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Resources for swallowing and swallowing disorders.

Anatomy & Physiology of Swallowing

Cranial Nerves Important in Swallowing

  • Overview
    • CN V -- Trigeminal
      • contains both sensory and motor fibers that innervate the face
      • important in chewing
      • located at the level of the pons
    • CN VII -- Facial 
      • contains both sensory and motor fibers
      • important for sensation of oropharynx & taste to anterior 2/3 of tongue
    • CN IX -- Glossopharyngeal
      • contains both sensory and motor fibers
      • important for taste to posterior tongue, sensory and motor functions of the pharynx
    • CN X -- Vagus
      • contains both sensory and motor fibers
      • important for taste to oropharynx, and sensation and motor function to larynx and laryngopharynx.
      • important for airway protection
    • CN XII -- Hypoglossal
      • contains motor fibers that primarily innervate the tongue
  • Other links about Cranial Nerves

Esophageal Anatomy

Head and Neck Anatomy

Infant/Children Anatomy

Laryngeal Anatomy

Neuroanatomy

Oral Anatomy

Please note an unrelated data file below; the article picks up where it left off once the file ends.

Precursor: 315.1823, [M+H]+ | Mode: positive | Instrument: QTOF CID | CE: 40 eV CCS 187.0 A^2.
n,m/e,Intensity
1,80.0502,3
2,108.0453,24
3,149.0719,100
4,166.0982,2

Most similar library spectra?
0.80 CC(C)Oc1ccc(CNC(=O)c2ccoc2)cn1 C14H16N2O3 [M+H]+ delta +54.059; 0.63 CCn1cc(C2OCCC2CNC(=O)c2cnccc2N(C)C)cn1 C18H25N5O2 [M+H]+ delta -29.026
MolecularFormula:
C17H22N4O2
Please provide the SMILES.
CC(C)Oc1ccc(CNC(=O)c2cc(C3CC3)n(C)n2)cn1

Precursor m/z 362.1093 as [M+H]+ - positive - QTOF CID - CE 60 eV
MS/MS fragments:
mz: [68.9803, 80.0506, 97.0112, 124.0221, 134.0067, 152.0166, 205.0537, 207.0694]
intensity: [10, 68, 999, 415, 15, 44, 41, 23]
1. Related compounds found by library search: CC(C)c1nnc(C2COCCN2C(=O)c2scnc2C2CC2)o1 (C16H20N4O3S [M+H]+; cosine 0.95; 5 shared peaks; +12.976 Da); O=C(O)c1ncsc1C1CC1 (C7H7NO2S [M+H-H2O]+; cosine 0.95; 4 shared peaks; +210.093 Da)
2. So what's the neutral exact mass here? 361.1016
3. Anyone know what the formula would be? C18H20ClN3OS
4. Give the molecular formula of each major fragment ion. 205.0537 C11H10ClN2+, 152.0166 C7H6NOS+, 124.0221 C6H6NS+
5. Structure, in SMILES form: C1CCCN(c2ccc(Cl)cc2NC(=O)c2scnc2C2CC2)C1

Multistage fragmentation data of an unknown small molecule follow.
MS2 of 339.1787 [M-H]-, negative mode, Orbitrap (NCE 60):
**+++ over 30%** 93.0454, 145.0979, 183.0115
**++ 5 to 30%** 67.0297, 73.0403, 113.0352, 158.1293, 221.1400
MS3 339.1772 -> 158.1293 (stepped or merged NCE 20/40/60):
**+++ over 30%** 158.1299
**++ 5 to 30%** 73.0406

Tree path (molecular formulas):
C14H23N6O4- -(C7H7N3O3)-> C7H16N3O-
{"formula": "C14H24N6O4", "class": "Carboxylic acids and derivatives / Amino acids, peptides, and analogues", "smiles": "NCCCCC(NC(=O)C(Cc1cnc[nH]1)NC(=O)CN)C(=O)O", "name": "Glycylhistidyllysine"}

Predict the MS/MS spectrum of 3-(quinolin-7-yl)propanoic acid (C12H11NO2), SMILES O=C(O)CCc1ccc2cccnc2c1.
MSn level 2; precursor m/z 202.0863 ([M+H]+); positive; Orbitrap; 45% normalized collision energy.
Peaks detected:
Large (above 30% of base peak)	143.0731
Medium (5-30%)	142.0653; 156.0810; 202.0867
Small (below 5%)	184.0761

Pharyngeal Anatomy

Taste & Smell

Skull Anatomy

Swallow Physiology

  • Adult swallow physiology overview
    • Oral Phase
      • Oral Preparatory
        1. Goal: reduce food to a bolus and position it for transport
        2. Initial transport (the bolus lacement) - tongue positions the food to ready it for reduction
        3. Reduction phase - bolus is chewed & mixed with saliva
        4. Bolus placement - bolus is positioned for transport
      • Oral Transport
        1. The prepared bolus is transported from anterior to posterior oral cavity for passage to the pharynx.
      • Pharyngeal Phase
        1. Complete closure of velopharyngeal opening.
        2. Hyoid & Larynx begin their superior ascent
        3. Epiglottis begins to downfold
        4. Tongue base to posterior pharyngeal wall contact
        5. Top to bottom contractions of pharyngeal constrictor muscles
        6. Continued superior movement of hyoid & larynx
        7. Laryngeal closure starts from bottom up
        8. Continued down-folding of epiglottis to inverted position
        9. Anterior movement of hyoid
        10. Relaxation of cricopharygeus muscle & opening of upper esophageal sphincter region
      • Esophagel Phase
        1. Peristalsis carries the bolus through esophagus to the stomach.
        2. The lower espohageal sphincter opens.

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This page last modified 2010-09-14 22:42:43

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